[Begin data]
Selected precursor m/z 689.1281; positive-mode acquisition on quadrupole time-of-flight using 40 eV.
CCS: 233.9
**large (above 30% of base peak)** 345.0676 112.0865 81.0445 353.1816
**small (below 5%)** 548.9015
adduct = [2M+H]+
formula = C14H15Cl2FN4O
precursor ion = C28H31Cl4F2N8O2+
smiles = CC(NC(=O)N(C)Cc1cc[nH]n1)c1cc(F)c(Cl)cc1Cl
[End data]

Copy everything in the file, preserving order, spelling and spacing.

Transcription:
Selected precursor m/z 689.1281; positive-mode acquisition on quadrupole time-of-flight using 40 eV.
CCS: 233.9
**large (above 30% of base peak)** 345.0676 112.0865 81.0445 353.1816
**small (below 5%)** 548.9015
adduct = [2M+H]+
formula = C14H15Cl2FN4O
precursor ion = C28H31Cl4F2N8O2+
smiles = CC(NC(=O)N(C)Cc1cc[nH]n1)c1cc(F)c(Cl)cc1Cl